Less than a hundred years ago, the Irish were a despised and oppressed ‘race’, as the term was liberally used then. So were many other cultural minorities in Europe. Yet how would Irish people be regarded from a CRT perspective today? Seemingly as “whites” and thus the unfair beneficiaries of “white supremacy”. And what of other oppressed European minorities? Or European Jews and Roma, the major victims of the apogee of racist, eugenicist thinking, the Nazi Holocaust? Presumably, they too are “white”. 

It’s fair to ask: does such a blanket term help us assess and redress historical oppression and discrimination?

Systemic racism

While this criticism is perhaps unfair to more nuanced versions of CRT (though not of how it is often popularly presented, such as in the SciAm article), it underscores the inadequacy of an all-encompassing racial term like “white”. This is even more so of the term “black.” Disparate African and African-descended peoples, scattered among many continents, are among the most diverse in the world. In respect to diversity, the term “people of color” is so broad as to be meaningless; when simply used to mean “non-white,” however, it appears almost derogatory, implying that humanity is divided between “whites” and “others” — which has emerged as a tenet in many CRT circles.

There are other shortcomings with the racial identity approach to genetics espoused in the SciAm opinion piece. Take the following claim: 

Lack of diversity in available genetic data is not an accident; it is an inevitable consequence of systemic racism in biomedical research. The difficulty in recruiting non-European populations into genetic research today is a direct result of our history of white centering, gatekeeping by white academics and decades of human rights abuses suffered at the hands of white researchers.

As previously mentioned, the odious legacy of much of genetics must be acknowledged; this history has indeed made many minority groups suspicious of genetic research into their communities. It is also true that available genetic data are overwhelmingly based on European/European-descent samples. One recent longitudinal review of genome-wide association studies (or GWAS), for example, indicated that almost 90% of participants were of European ancestry, with tiny Iceland, along with the UK and USA, making up nearly three quarters of these samples. The point of contention, however, is whether racism is the sole or, nowadays, the major remaining cause of such unrepresentative studies.

Other explanations appear as likely. For the numerous GWAS studies of ancient remains, for instance, Europe offers well-preserved archaeological sites, long-established museums and collections, and the infrastructure to bring such disparate resources together. Practical considerations (such as time or funding) also constrain what is possible over what is desirable. Thus gathering European genetic samples may be the easy ‘line of least resistance’ — not the ideal solution but not consciously racist. 

The same is also true of studies of human behavior that overwhelmingly rely on so-called WEIRD (western educated industrialized rich democratic) participants. They depend on college students, a readily available and inexpensive to recruit pool. 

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As for the over-representation of Icelanders (and Jews, Basques, Costa Ricans or the Amish) in Genome Wide Association Studies, the key factor is descent from a historically insular community. That Iceland is “a paradise for geneticists” is due to its 1000 years of relative isolation (and thus distinct genetic change) and extensive genealogical records, not to racist or white supremacist bias.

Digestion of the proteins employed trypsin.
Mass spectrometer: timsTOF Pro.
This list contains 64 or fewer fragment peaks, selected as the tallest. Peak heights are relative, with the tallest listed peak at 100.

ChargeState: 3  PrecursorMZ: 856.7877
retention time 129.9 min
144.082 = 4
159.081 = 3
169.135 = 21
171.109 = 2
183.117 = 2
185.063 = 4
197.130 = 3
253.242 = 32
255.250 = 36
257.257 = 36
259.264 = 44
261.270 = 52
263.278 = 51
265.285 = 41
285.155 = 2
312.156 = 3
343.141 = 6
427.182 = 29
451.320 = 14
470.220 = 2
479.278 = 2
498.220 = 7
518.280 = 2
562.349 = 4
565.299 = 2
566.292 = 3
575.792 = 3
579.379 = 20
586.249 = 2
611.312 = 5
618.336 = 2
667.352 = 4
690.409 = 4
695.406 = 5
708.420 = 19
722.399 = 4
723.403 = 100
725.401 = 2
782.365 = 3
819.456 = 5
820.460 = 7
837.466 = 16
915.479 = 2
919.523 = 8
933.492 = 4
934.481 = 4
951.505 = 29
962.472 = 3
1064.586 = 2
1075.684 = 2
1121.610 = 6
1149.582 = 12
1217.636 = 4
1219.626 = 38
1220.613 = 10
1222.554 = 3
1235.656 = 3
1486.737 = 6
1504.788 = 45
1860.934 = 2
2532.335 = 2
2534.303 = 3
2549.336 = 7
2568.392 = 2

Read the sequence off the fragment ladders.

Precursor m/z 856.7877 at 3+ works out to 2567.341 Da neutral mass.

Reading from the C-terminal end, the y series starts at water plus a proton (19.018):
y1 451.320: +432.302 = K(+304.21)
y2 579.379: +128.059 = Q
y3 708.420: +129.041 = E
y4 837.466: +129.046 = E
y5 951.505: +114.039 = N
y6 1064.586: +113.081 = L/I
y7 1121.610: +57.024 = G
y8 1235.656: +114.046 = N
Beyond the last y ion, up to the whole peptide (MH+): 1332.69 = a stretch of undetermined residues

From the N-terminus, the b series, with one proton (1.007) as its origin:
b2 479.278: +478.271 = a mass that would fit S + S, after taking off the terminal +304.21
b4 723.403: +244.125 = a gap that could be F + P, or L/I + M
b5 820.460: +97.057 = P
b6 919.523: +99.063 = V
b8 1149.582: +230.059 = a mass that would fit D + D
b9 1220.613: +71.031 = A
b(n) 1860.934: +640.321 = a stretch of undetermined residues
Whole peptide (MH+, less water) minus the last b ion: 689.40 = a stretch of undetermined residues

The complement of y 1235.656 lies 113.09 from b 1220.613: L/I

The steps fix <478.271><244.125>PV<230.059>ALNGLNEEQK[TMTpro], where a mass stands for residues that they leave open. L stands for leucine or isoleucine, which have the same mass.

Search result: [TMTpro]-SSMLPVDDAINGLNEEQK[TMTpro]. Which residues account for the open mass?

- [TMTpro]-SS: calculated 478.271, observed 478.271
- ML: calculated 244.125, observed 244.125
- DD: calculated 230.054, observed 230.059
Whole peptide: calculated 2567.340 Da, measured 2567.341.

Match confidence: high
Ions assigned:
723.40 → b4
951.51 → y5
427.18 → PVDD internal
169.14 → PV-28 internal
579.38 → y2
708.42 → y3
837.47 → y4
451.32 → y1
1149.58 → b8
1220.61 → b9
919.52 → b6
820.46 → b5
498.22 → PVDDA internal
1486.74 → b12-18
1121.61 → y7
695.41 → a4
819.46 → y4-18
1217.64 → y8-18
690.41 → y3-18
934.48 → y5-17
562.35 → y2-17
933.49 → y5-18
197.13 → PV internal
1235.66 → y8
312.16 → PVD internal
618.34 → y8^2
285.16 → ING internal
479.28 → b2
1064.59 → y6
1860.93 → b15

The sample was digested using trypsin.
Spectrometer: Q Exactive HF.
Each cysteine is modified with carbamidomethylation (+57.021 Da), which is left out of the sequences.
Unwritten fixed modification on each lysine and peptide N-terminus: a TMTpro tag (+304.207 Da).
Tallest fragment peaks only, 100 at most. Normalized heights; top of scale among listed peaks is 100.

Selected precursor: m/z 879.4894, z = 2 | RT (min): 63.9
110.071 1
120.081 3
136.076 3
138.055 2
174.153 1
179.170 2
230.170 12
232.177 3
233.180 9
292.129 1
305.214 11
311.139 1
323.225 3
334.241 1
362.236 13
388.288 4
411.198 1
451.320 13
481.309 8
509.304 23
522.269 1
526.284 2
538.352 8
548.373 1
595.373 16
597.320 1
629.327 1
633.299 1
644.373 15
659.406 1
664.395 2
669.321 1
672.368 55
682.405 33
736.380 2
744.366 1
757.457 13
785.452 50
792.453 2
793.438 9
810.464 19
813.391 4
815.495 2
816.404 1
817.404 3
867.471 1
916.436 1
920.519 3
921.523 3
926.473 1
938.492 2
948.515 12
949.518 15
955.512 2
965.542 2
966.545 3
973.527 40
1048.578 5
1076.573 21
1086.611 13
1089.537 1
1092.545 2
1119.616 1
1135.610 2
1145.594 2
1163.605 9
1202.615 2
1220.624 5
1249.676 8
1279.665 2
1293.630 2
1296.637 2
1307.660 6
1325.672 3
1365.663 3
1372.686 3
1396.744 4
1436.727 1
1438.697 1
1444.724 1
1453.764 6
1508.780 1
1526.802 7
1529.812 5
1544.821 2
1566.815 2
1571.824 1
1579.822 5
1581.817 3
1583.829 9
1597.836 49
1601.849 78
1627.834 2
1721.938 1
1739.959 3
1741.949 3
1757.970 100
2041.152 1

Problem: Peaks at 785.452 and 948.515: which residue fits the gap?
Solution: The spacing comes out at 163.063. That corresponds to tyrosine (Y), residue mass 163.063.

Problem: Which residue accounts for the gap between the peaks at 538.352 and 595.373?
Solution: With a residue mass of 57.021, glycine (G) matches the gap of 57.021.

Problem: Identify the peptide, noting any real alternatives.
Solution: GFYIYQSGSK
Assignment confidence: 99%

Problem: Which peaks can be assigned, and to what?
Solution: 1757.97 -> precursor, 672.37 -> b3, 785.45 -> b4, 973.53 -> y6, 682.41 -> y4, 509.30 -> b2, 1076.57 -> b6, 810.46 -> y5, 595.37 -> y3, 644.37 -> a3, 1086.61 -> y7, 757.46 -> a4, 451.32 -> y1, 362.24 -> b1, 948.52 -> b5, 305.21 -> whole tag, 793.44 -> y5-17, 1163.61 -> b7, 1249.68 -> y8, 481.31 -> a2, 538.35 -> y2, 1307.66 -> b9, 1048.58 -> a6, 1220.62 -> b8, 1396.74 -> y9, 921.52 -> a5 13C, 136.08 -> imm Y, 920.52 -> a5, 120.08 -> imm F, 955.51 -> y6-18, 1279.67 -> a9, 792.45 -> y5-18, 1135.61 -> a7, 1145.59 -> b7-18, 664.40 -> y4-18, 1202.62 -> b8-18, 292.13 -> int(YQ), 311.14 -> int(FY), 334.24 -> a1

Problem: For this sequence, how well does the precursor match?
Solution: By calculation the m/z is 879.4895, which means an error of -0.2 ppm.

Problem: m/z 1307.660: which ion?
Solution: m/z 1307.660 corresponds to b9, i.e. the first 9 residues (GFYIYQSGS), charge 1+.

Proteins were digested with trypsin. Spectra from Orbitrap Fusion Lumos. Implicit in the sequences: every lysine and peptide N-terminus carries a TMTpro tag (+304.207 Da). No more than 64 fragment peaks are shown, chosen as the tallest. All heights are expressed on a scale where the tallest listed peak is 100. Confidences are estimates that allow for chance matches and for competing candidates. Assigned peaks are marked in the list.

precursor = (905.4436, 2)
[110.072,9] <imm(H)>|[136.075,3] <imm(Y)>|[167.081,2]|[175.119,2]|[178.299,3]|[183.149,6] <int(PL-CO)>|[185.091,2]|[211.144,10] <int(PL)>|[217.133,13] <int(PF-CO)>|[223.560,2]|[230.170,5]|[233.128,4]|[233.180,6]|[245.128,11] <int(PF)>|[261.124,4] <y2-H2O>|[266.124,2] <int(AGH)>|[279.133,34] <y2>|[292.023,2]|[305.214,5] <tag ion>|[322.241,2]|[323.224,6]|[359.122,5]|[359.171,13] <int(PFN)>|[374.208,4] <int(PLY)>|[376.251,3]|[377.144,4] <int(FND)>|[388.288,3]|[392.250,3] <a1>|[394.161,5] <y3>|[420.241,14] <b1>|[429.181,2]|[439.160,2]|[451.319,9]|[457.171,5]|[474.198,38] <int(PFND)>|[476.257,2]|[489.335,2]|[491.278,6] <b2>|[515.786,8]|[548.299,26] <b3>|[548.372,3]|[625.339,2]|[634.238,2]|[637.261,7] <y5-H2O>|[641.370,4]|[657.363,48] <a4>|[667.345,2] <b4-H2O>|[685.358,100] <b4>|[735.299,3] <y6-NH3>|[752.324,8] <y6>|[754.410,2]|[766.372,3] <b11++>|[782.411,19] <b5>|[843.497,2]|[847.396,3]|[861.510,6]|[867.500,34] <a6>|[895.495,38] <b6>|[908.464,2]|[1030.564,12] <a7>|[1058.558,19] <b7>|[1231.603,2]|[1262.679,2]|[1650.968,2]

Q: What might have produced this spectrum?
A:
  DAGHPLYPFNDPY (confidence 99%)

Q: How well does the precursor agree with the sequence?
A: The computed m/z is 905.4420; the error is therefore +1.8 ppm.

Whether we are talking of research into human genetics or human behavior, many current practices produce skewed and unrepresentative results that do not capture the range of human diversity. This is a situation that clearly needs to be addressed. Yet it is a stretch to claim that it is mainly the consequence of deliberate discrimination against “non-white” populations.

Towards a more diverse view of science

Like many similar commentaries, Davis’ SciAm piece accepts identity politics concepts and claims about “race” as a given. For example, she argues:

[M]ost human geneticists know very little about race. Scholars in sociology, anthropology, critical race theory, gender studies, etc. who have a far more sophisticated understanding of the origins of race and racism, have so much to teach us. Through their scholarship we stand to gain deeper insight into our own science.

Yet the educational road goes in both directions. Many social scientists’ harbor misconceptions about human evolution and genetics; they stand to gain from a deeper understanding of human evolutionary biology that geneticists can provide. As a recent commentary in the magazine Aeon puts it: “ignoring genetics dooms much work in the social sciences to failure, wasting massive amounts of time and money and opportunities to improve people’s lives”. (The latter article, it should be noted, also provides a nuanced response to the question: “The pioneers of social genetics were racists and eugenicists: should we give up on the science they founded altogether?”)

Broadening the multidisciplinary scope of human genetics and human evolutionary biology can only be for the good; narrowing it to the single lens of race identity seems to be the opposite. And if we are to bring cleansing light to this delicate and contentious issue, a multitude of other forms of stereotyping should also be addressed — against women, or the LGBTQ community or castes. 

Prejudice is indeed embedded in our history and our science. For example, in  the Descent of Man, Darwin’s biased beliefs about “savage races” are matched by his chauvinistic opinions of “the reckless, degraded, and often vicious” working class, the “feeble-minded”, and, of course, the “weaker sex”.

Of course genetics needs to raise and to examine the misdeeds of its past. And of course it must work against still-existing structural inequalities. But this will not occur through unreflective adoption of ideologically-inspired social theories. Reducing human beings and the challenges we face to one dimension, “race”, is what the racists of the past did. We need a science of genetic that focuses on helping human beings in all their diversity.

Patrick Whittle is a freelance writer with a particular interest in the social and political implications of biological science.